GUWAHATI: Locals of Kaziranga National Park (KNP) have come out in support of the controversial BBC documentary on the national park’s conservation methods, demanding an enquiry into the reported deaths of tribals.'Shoot/at/Sight'/Orders/Kill/106/Tribals/in/Kaziranga

A local farmers’ body has demanded an independent inquiry on all the reported killings in the last three months and adequate compensation for the victims.

The documentary made by BBC reporter Justin Rowlatt was telecast in February, and reports that forest guards in Kaziranga have been given powers to shoot and kill anyone they deem to be poachers, and hence a threat to the rhinos.

The National Tiger Conservation Authority (NTCA) that governs all tiger reserves in the country has imposed a ban on the network and its journalist Justin Rowlatt for five years.

“This is very unfortunate to put a ban on media which is trying to highlight the truth. We condemn this act of the NTCA and the Indian government and we demand that the ban on BBC should be lifted,” said Soneswar Narah, advisor of Jeepal Krishak Sramik Sangha (JKSS), a farmers’ body.

Narah also alleged that the forest department has been violating human rights in the name of conservation. “We feel proud of Kaziranga National Park and at the same time we want to appeal to the world that let the human beings live along with the animals. There have been many instances of the forest officials harassing the neighbouring villagers. We demand an independent inquiry on all these 57 cases in the last three years when the forest officials have (allegedly) killed youths targeting them as poachers,” he added.

The farmers body has further demanded adequate compensation for Akash Orang, Mono Bora and late Dipen Saonra among others who have sustained injuries or were killed, reportedly at the instance of forest officials.

The farmers’ have also demanded compensation and employment for all the casual employees and their families who have lost their lives or been injured by wild animals while on duty.

According to the latest census, conducted by Assam’s forest department along with some other organizations in 2015, the Park has 2,401 rhinos.

Babul Gogoi, an activist and journalist said that it’s unfortunate that a lot of villagers have been tortured in the name of controlling poaching. “I have been to all the villages nearby the KNP. Poaching should be controlled and the poachers should be punished but the innocent people should not be harassed. Rather the neighbouring villagers should be taken into confidence to help in minimizing the illegal activities. And when we talk about the documentary done by Justin Rowlatt, the BBC has nowhere mentioned anything controversial or given wrong information. The forest guards and the park director himself have questioned the conservation methods giving the details,” Gogoi told The Citizen.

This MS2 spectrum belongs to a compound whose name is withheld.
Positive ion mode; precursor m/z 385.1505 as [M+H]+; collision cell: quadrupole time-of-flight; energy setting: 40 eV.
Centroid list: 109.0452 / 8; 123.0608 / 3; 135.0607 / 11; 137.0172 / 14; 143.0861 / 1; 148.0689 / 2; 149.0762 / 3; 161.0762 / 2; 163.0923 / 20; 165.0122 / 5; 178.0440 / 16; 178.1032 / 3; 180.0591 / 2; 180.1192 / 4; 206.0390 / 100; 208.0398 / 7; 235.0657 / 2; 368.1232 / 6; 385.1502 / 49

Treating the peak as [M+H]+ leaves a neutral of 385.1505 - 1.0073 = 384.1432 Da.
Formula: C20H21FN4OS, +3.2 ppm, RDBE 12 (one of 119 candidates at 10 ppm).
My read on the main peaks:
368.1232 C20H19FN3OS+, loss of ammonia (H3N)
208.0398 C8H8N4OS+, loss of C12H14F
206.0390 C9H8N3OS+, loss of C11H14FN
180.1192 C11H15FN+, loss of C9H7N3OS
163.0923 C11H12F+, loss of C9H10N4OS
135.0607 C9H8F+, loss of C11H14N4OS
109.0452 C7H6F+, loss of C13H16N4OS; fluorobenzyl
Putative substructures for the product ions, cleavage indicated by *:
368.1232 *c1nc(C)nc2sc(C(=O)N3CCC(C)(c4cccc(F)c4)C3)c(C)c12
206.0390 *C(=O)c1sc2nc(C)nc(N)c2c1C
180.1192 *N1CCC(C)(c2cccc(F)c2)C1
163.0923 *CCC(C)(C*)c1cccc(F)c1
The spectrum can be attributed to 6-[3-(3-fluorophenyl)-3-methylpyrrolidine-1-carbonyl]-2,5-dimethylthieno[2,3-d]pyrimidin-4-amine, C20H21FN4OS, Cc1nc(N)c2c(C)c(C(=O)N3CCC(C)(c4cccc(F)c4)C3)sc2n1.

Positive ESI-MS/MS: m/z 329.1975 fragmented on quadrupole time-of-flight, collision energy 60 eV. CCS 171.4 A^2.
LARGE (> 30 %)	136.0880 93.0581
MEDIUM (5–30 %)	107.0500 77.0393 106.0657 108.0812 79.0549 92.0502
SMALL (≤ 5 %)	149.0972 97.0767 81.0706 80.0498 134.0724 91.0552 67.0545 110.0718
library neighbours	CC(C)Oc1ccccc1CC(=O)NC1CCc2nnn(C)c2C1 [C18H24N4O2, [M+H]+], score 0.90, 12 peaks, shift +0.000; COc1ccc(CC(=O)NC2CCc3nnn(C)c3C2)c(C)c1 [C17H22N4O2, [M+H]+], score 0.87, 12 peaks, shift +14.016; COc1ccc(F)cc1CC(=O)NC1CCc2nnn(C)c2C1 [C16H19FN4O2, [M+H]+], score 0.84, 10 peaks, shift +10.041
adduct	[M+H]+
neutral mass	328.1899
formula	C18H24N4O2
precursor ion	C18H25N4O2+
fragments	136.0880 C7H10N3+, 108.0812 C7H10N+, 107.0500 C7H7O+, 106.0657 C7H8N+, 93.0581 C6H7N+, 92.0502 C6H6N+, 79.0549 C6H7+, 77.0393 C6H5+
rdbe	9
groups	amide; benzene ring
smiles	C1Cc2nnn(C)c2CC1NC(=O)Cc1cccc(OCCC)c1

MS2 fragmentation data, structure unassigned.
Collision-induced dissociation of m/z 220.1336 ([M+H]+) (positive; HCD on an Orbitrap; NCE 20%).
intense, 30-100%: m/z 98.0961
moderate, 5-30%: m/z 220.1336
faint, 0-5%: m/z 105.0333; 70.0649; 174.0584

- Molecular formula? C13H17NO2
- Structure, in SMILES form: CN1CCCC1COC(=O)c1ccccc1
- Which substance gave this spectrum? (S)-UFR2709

He said the authorities are taking the approach of ‘shooting the messenger’ instead of examining the issues raised.

Dhruba Jyoti Saha, a local journalist who has covered such harassment meted out to the locals, said that the documentary has not shown anything wrong.

“I was shocked to see the reactions. These are uncalled for. Because what the BBC documentary has is nothing wrong. Everyone here knows the fact. Even I have reported such incidents on several occasions for quite some time. Though the locals have been demanding a probe and justice, so far nothing has happened,” Saha said.

He also alleged that there has not been any initiative on the part of the government to involve the locals in ‘community participation for conservation’.

Having said that, poaching of one horned rhinos has become a major hurdle for the national park over the last decade. The rhino, is categorised as ‘vulnerable’ by the International Union for Conservation of Nature (IUCN) in its 2008 red list.

An Indian Express report says that in Kaziranga, forest guards shot dead 45 poachers over 2014 and 2015, and at least 44 rhinos were poached in the park during the same period. On average then, the annual loss on each side was of roughly 22 lives. In 2016, not more than 5 poachers were killed, while at least 17 rhinos were poached.

A forest official said that they needed to adopt strict measures to eliminate these llegal activities. “And this is not an easy task butwe have succeeded to a great extent,” said the official who did not wished to be named.

(Cover Photograph: Alleged poachers killed at Kaziranga national park om Assam on August 27,2015)